Not long after, yesterday, the High Court in England in  EWHC 783 (QB) held on a first preliminary issue in the class action suit pending there. Matthias Weller has already reviewed that judgment here. In that judgment, a lex causae argument on the binding authority of a German public body’s decision was advanced by claimants in subsidiary fashion. This was not entertained by the High Court for it had already found a binding effect on other grounds. Incidentally, the nature and timing of the High Court’s ruling suggest that there is no contestation of jurisdiction being brought forward by Volkswagen – I am enquiring with counsel in the case.
Returning to CJEU C-343/19, though: Raphael de Barros Fritz has analysis here and I am happy to refer, for timing for the release of my own ponderings on the Opinion suffered from a Friday afternoon call on injunctive relief and jurisdiction. A few additional notes of interest and subject to further pondering:
Firstly, the AG is too kind when he suggests that the Brussels Convention had left open the (now) Article 7(2) question. The Court’s locus damni /locus delicti commissi distinction was not at all required by then Article 5(3). Much as the distinction may have been clear to make in the Bier case itself, it was not at all advanced by the text of the Brussels Convention. Many of us have been pointing out the fallacy, including Cruz Villalon AG in his Opinion in Pez Hejduk, case C-441/13 which I reviewed here and Szpunar AG in his Opinion in Universal Music reviewed here. As Sánchez-Bordona AG points out in Volkswagen, the distinction has become a paradigm (at 2); ‘obstinance’ might also be a good word for it. The result of the CJEU refusing formally to reverse its Bier distinction, means itself and the national courts have been having to conjure up all sorts of distinguishing to respect both the Handlungsort /Erfolgort distinction, and the predictability of Brussels Ia as well as the need to interpret special jurisdictional rules restrictively.
Raphael makes a most valiant effort to do justice to the AG’s attempt at systemisation, yet the reality remains that most certainly on the locus damni front, the ever unclearer distinction between direct and indirect aka ‘ricochet’ damage is a Valhalla for reverse engineering – and we have not even thrown Lazar into the mix.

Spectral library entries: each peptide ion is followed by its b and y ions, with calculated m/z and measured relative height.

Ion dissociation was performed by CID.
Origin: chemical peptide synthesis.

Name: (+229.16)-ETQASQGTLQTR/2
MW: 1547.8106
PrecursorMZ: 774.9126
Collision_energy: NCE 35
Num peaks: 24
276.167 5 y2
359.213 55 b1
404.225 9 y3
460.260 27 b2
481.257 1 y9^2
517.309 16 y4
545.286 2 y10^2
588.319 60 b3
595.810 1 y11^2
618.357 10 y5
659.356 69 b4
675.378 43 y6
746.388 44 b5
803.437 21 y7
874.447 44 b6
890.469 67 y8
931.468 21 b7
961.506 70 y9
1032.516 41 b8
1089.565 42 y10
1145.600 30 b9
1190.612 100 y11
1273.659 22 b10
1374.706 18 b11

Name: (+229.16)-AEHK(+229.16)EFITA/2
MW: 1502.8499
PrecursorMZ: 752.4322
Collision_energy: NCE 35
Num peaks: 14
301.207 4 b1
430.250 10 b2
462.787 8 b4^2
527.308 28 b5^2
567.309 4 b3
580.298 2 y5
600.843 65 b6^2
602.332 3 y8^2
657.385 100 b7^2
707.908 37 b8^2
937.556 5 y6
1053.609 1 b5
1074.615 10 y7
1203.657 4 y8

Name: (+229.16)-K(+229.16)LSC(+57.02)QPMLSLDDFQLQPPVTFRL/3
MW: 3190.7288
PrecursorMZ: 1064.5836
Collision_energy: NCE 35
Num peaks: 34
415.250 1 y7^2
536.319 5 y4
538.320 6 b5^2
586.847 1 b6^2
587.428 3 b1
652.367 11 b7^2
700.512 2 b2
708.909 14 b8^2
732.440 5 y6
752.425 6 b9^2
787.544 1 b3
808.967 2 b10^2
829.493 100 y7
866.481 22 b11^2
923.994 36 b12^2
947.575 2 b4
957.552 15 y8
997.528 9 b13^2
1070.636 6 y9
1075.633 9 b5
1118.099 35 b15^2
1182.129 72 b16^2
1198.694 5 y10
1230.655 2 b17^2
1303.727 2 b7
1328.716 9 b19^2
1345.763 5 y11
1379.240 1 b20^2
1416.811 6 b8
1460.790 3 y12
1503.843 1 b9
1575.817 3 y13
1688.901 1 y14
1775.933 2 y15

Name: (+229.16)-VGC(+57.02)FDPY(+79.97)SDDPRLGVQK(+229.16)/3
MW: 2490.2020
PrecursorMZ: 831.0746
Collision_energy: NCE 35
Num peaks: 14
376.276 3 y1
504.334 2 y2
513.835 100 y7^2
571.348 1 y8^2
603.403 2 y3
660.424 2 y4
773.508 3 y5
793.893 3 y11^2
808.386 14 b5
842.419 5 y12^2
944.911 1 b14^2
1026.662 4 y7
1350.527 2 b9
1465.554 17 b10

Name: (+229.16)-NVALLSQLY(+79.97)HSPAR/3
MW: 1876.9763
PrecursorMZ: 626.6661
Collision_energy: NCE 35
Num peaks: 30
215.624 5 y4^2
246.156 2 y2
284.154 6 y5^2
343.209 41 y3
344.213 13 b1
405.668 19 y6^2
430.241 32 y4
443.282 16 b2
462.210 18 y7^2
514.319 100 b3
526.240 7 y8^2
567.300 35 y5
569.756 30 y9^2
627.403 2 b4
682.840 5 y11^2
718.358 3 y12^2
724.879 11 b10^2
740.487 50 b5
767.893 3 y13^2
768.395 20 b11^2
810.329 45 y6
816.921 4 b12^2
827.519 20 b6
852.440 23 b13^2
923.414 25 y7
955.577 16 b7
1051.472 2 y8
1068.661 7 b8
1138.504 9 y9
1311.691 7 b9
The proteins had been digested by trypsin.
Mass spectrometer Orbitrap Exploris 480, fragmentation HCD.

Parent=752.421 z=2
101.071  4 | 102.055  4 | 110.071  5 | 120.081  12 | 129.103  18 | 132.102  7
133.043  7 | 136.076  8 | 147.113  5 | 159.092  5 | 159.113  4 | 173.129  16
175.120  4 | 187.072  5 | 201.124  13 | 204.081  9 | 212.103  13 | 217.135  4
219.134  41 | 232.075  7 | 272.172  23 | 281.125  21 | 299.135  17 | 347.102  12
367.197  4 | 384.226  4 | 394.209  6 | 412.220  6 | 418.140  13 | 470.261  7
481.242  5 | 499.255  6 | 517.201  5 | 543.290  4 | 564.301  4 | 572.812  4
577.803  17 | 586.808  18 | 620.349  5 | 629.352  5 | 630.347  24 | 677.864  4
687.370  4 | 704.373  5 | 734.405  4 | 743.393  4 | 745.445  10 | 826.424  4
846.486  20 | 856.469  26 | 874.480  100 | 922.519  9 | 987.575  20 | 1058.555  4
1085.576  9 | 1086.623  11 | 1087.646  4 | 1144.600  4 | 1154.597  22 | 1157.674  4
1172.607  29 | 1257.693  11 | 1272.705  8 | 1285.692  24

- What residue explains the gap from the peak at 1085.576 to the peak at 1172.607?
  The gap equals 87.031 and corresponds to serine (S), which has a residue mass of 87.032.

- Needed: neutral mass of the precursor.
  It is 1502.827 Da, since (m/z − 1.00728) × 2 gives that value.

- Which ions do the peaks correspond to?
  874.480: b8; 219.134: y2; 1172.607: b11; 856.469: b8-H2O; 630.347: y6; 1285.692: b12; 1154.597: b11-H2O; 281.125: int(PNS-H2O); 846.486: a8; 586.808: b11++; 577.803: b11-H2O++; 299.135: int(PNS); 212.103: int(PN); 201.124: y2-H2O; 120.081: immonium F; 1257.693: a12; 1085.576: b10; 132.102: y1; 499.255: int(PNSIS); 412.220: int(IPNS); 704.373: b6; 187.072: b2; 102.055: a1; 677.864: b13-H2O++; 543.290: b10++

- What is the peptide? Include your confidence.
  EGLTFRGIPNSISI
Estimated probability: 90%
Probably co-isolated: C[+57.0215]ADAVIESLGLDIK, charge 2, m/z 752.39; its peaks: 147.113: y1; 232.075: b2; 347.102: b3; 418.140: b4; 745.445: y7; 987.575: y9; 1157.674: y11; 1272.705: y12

The AG suggests that not only the first purchasers of the vehicle may be direct victims, but also downstream purchasers of second-hand vehicles, however in each case constrained (if I understand the Opinion properly) to those purchasers, first or not, where the loss of value of the vehicles did not become a reality until the manipulation of the engines was made public: at 41; ‘ The loss of value of the vehicles did not become a reality until the manipulation of the engines was made public. In some instances, the applicants may be end users who obtained the vehicle from another, previous buyer; however, the latter did not experience any loss because, at that time, the damage was latent and was not disclosed until later when it affected the then owner. Therefore, it is not possible to describe the damage as being passed on from the original buyers to successive buyers.’
Further, given that the location of the vehicle is unforeseeable, the Advocate General considers that the place where the damage occurred is the place where that transaction was concluded, pursuant to which the product became part of the assets of the person concerned and caused the damage. However even for these cases other elements (per Universal Music) will have to be shown to avoid forum shopping and for these other elements, the AG suggests in particular a minimum contacts rule such as in US conflict of laws: at 75: ‘the defendant’s intention to sell its vehicles in the Member State whose jurisdiction is in issue (and, as far as possible, in certain districts within that State).’